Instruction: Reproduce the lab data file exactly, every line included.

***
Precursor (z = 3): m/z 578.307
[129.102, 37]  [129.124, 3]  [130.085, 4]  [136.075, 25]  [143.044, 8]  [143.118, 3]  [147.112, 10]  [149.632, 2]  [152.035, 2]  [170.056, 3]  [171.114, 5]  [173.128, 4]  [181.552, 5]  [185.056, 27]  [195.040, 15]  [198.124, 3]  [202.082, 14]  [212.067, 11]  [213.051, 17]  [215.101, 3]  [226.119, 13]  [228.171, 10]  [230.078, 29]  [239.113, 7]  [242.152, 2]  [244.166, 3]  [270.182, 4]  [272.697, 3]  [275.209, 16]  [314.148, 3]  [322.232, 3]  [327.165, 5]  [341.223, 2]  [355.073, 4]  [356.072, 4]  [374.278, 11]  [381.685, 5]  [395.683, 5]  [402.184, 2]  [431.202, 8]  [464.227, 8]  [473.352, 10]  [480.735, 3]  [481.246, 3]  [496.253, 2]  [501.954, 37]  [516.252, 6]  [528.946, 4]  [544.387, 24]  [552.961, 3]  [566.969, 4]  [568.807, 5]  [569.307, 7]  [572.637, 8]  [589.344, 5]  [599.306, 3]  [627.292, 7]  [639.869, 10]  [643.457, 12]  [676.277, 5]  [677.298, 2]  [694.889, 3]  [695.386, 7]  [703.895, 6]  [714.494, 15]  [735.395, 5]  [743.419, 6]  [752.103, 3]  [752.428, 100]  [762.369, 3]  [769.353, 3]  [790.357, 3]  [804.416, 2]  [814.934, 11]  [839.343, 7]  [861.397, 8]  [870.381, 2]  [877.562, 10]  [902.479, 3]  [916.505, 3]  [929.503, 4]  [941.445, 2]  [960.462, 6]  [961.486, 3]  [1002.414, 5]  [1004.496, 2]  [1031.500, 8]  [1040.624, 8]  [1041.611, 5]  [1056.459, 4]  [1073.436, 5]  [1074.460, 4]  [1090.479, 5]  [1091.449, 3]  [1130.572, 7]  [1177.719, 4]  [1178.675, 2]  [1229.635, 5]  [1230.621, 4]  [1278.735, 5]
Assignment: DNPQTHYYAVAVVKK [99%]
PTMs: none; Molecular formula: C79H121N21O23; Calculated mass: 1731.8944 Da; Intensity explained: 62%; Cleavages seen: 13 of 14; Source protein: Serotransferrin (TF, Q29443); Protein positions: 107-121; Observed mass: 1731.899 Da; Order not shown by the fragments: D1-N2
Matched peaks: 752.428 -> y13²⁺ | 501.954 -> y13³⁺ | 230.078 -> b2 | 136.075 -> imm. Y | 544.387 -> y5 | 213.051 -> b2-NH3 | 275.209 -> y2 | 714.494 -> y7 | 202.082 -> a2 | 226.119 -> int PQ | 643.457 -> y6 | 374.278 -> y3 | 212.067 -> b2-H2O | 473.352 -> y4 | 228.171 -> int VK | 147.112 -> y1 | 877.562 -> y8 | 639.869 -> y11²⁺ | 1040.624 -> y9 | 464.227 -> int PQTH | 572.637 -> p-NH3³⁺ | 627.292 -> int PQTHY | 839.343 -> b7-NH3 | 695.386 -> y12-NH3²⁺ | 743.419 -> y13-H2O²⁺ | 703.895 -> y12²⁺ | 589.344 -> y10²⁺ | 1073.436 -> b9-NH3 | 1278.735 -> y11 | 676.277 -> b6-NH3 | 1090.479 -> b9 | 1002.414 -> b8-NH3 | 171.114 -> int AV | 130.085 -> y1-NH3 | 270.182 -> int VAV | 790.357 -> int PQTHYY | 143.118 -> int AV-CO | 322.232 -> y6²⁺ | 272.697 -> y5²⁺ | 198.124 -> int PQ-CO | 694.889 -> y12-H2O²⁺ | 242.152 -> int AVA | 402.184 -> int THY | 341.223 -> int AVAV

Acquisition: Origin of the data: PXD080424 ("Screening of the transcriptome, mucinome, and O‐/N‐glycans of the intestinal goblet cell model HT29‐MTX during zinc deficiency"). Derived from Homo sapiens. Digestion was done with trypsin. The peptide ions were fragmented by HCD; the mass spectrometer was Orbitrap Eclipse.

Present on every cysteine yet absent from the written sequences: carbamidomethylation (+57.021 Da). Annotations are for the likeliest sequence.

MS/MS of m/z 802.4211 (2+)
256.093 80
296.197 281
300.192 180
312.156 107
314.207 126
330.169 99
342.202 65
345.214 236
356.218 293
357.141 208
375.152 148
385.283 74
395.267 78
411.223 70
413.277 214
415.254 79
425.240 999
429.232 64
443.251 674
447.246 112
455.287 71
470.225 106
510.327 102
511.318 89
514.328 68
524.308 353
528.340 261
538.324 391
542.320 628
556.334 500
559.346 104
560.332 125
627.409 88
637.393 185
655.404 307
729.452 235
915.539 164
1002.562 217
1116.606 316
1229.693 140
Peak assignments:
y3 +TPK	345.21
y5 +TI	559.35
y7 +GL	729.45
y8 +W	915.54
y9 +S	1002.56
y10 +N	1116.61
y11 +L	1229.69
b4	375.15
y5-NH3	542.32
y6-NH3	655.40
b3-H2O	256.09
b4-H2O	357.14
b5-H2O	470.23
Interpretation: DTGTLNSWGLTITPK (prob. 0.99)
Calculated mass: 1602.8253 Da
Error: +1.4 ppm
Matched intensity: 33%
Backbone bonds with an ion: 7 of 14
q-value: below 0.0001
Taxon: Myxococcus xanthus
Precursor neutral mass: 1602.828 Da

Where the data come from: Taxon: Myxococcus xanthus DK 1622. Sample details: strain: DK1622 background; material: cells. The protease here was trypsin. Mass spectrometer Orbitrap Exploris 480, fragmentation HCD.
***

Precursor (z = 3): m/z 578.307
[129.102, 37]  [129.124, 3]  [130.085, 4]  [136.075, 25]  [143.044, 8]  [143.118, 3]  [147.112, 10]  [149.632, 2]  [152.035, 2]  [170.056, 3]  [171.114, 5]  [173.128, 4]  [181.552, 5]  [185.056, 27]  [195.040, 15]  [198.124, 3]  [202.082, 14]  [212.067, 11]  [213.051, 17]  [215.101, 3]  [226.119, 13]  [228.171, 10]  [230.078, 29]  [239.113, 7]  [242.152, 2]  [244.166, 3]  [270.182, 4]  [272.697, 3]  [275.209, 16]  [314.148, 3]  [322.232, 3]  [327.165, 5]  [341.223, 2]  [355.073, 4]  [356.072, 4]  [374.278, 11]  [381.685, 5]  [395.683, 5]  [402.184, 2]  [431.202, 8]  [464.227, 8]  [473.352, 10]  [480.735, 3]  [481.246, 3]  [496.253, 2]  [501.954, 37]  [516.252, 6]  [528.946, 4]  [544.387, 24]  [552.961, 3]  [566.969, 4]  [568.807, 5]  [569.307, 7]  [572.637, 8]  [589.344, 5]  [599.306, 3]  [627.292, 7]  [639.869, 10]  [643.457, 12]  [676.277, 5]  [677.298, 2]  [694.889, 3]  [695.386, 7]  [703.895, 6]  [714.494, 15]  [735.395, 5]  [743.419, 6]  [752.103, 3]  [752.428, 100]  [762.369, 3]  [769.353, 3]  [790.357, 3]  [804.416, 2]  [814.934, 11]  [839.343, 7]  [861.397, 8]  [870.381, 2]  [877.562, 10]  [902.479, 3]  [916.505, 3]  [929.503, 4]  [941.445, 2]  [960.462, 6]  [961.486, 3]  [1002.414, 5]  [1004.496, 2]  [1031.500, 8]  [1040.624, 8]  [1041.611, 5]  [1056.459, 4]  [1073.436, 5]  [1074.460, 4]  [1090.479, 5]  [1091.449, 3]  [1130.572, 7]  [1177.719, 4]  [1178.675, 2]  [1229.635, 5]  [1230.621, 4]  [1278.735, 5]
Assignment: DNPQTHYYAVAVVKK [99%]
PTMs: none; Molecular formula: C79H121N21O23; Calculated mass: 1731.8944 Da; Intensity explained: 62%; Cleavages seen: 13 of 14; Source protein: Serotransferrin (TF, Q29443); Protein positions: 107-121; Observed mass: 1731.899 Da; Order not shown by the fragments: D1-N2
Matched peaks: 752.428 -> y13²⁺ | 501.954 -> y13³⁺ | 230.078 -> b2 | 136.075 -> imm. Y | 544.387 -> y5 | 213.051 -> b2-NH3 | 275.209 -> y2 | 714.494 -> y7 | 202.082 -> a2 | 226.119 -> int PQ | 643.457 -> y6 | 374.278 -> y3 | 212.067 -> b2-H2O | 473.352 -> y4 | 228.171 -> int VK | 147.112 -> y1 | 877.562 -> y8 | 639.869 -> y11²⁺ | 1040.624 -> y9 | 464.227 -> int PQTH | 572.637 -> p-NH3³⁺ | 627.292 -> int PQTHY | 839.343 -> b7-NH3 | 695.386 -> y12-NH3²⁺ | 743.419 -> y13-H2O²⁺ | 703.895 -> y12²⁺ | 589.344 -> y10²⁺ | 1073.436 -> b9-NH3 | 1278.735 -> y11 | 676.277 -> b6-NH3 | 1090.479 -> b9 | 1002.414 -> b8-NH3 | 171.114 -> int AV | 130.085 -> y1-NH3 | 270.182 -> int VAV | 790.357 -> int PQTHYY | 143.118 -> int AV-CO | 322.232 -> y6²⁺ | 272.697 -> y5²⁺ | 198.124 -> int PQ-CO | 694.889 -> y12-H2O²⁺ | 242.152 -> int AVA | 402.184 -> int THY | 341.223 -> int AVAV

Acquisition: Origin of the data: PXD080424 ("Screening of the transcriptome, mucinome, and O‐/N‐glycans of the intestinal goblet cell model HT29‐MTX during zinc deficiency"). Derived from Homo sapiens. Digestion was done with trypsin. The peptide ions were fragmented by HCD; the mass spectrometer was Orbitrap Eclipse.

Present on every cysteine yet absent from the written sequences: carbamidomethylation (+57.021 Da). Annotations are for the likeliest sequence.

MS/MS of m/z 802.4211 (2+)
256.093 80
296.197 281
300.192 180
312.156 107
314.207 126
330.169 99
342.202 65
345.214 236
356.218 293
357.141 208
375.152 148
385.283 74
395.267 78
411.223 70
413.277 214
415.254 79
425.240 999
429.232 64
443.251 674
447.246 112
455.287 71
470.225 106
510.327 102
511.318 89
514.328 68
524.308 353
528.340 261
538.324 391
542.320 628
556.334 500
559.346 104
560.332 125
627.409 88
637.393 185
655.404 307
729.452 235
915.539 164
1002.562 217
1116.606 316
1229.693 140
Peak assignments:
y3 +TPK	345.21
y5 +TI	559.35
y7 +GL	729.45
y8 +W	915.54
y9 +S	1002.56
y10 +N	1116.61
y11 +L	1229.69
b4	375.15
y5-NH3	542.32
y6-NH3	655.40
b3-H2O	256.09
b4-H2O	357.14
b5-H2O	470.23
Interpretation: DTGTLNSWGLTITPK (prob. 0.99)
Calculated mass: 1602.8253 Da
Error: +1.4 ppm
Matched intensity: 33%
Backbone bonds with an ion: 7 of 14
q-value: below 0.0001
Taxon: Myxococcus xanthus
Precursor neutral mass: 1602.828 Da

Where the data come from: Taxon: Myxococcus xanthus DK 1622. Sample details: strain: DK1622 background; material: cells. The protease here was trypsin. Mass spectrometer Orbitrap Exploris 480, fragmentation HCD.